Essential Tips for Working from Home with Your Significant Other

To help you and your partner maintain balance while co-working, here are some essential tips to improve your WFH experience and avoid killing each other.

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1. Get Some Space

The golden rule for working with a significant other is to keep work and home life separate. But when you’re confined to close quarters, this is easier said than done. 

To help establish boundaries and maintain personal space, consider creating a designated work area for yourselves. This could be in a separate room or floor, in an oversized closet, or in separate corners of the largest room available. Even some time in the backyard or on the front porch can give you enough space to concentrate. If there’s not enough real estate for each of you to have your own “office” space, then either commit to being officemates or create a work schedule so that each of you gets the quiet time they need.

2. Establish Your “On” and “Off” Hours

Once your commute is a thing of the past, the question now becomes: When does your day start and end? It’s important to establish when you need to be “on” and when you can turn “off,” and to respect those boundaries. 

Be clear about your daily schedules, including what time you plan to set an alarm, when you need to start your day, when you have important meetings or obligations, or when you can take a lunch break or shut down for the day. By discussing these things beforehand, you’ll avoid unnecessary arguments and awkward situations like making a ruckus in the kitchen while the other person is on the phone.

Pro Tip: Start a shared calendar to keep track of each other’s daily schedules. Something like Google Calendar can help you create boundaries between when you’re tied up or when you can afford to be bothered. You can even use it to divvy up at-home tasks, like who’s going to take the dog out or who keeps an eye on the kids and when?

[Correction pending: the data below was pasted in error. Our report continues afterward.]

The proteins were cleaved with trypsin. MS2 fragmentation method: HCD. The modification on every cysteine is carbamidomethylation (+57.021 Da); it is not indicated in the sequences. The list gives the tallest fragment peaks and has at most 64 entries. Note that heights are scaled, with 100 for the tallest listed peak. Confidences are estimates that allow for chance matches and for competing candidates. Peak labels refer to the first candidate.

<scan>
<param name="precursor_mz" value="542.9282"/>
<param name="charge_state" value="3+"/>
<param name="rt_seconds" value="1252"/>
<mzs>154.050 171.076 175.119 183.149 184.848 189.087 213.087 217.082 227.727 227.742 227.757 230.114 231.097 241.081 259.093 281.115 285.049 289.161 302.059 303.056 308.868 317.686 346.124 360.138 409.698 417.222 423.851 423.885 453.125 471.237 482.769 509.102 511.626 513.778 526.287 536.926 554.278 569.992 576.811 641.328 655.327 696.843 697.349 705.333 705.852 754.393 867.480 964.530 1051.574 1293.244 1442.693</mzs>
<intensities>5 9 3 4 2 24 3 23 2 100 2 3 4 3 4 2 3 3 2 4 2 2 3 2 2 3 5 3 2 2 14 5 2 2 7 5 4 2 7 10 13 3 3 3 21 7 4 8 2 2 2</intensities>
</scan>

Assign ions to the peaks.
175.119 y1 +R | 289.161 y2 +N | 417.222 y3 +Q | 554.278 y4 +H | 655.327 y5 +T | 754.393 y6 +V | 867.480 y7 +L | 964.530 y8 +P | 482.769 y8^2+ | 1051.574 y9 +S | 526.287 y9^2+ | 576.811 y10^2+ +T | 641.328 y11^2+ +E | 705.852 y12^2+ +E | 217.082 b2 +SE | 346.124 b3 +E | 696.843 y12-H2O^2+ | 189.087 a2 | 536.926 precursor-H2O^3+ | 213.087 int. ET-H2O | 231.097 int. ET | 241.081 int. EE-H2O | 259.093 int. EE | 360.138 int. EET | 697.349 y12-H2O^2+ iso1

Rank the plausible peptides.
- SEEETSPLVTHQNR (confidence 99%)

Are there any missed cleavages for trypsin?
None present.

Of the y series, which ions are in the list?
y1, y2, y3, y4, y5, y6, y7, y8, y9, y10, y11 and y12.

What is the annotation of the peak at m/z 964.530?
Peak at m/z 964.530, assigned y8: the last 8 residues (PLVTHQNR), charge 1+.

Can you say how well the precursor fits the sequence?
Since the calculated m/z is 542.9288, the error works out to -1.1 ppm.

3. Create an Ideal Environment for Both of You

Does one of you like the constant murmur of a TV, while the other can’t stand it? Do you prefer the thermostat be at a cooler temperature than they do? Can you save vacuuming for the end of the day?

To create an environment that will work for both for you, talk about your preferences and potential distractions before they cause tension. Be mindful of the windows you leave open or the sounds that might draw attention and provide constructive feedback so that things keep running smoothly.

Pro Tip: Speaking of sounds, consider investing in some noise-cancelling headphones. Even if you’ve figured out how to minimize distractions with each other, you’ll always be grateful you can pop on some headphones and tune out other conversations or even the humming of your AC.

4. Keep Open Communication

Last but certainly not least, you must communicate—and communicate constantly—about how you’re feeling, what’s working, or what isn’t working. Let’s be real: You’re going get on each other’s nerves from time to time. But if you’re comfortable being honest about your feelings, you can work through conflict constructively. 

If you can accommodate each other’s work preferences, be open about when you need your personal space, and support each other in work and play, then you’ll definitely survive working from home as a couple.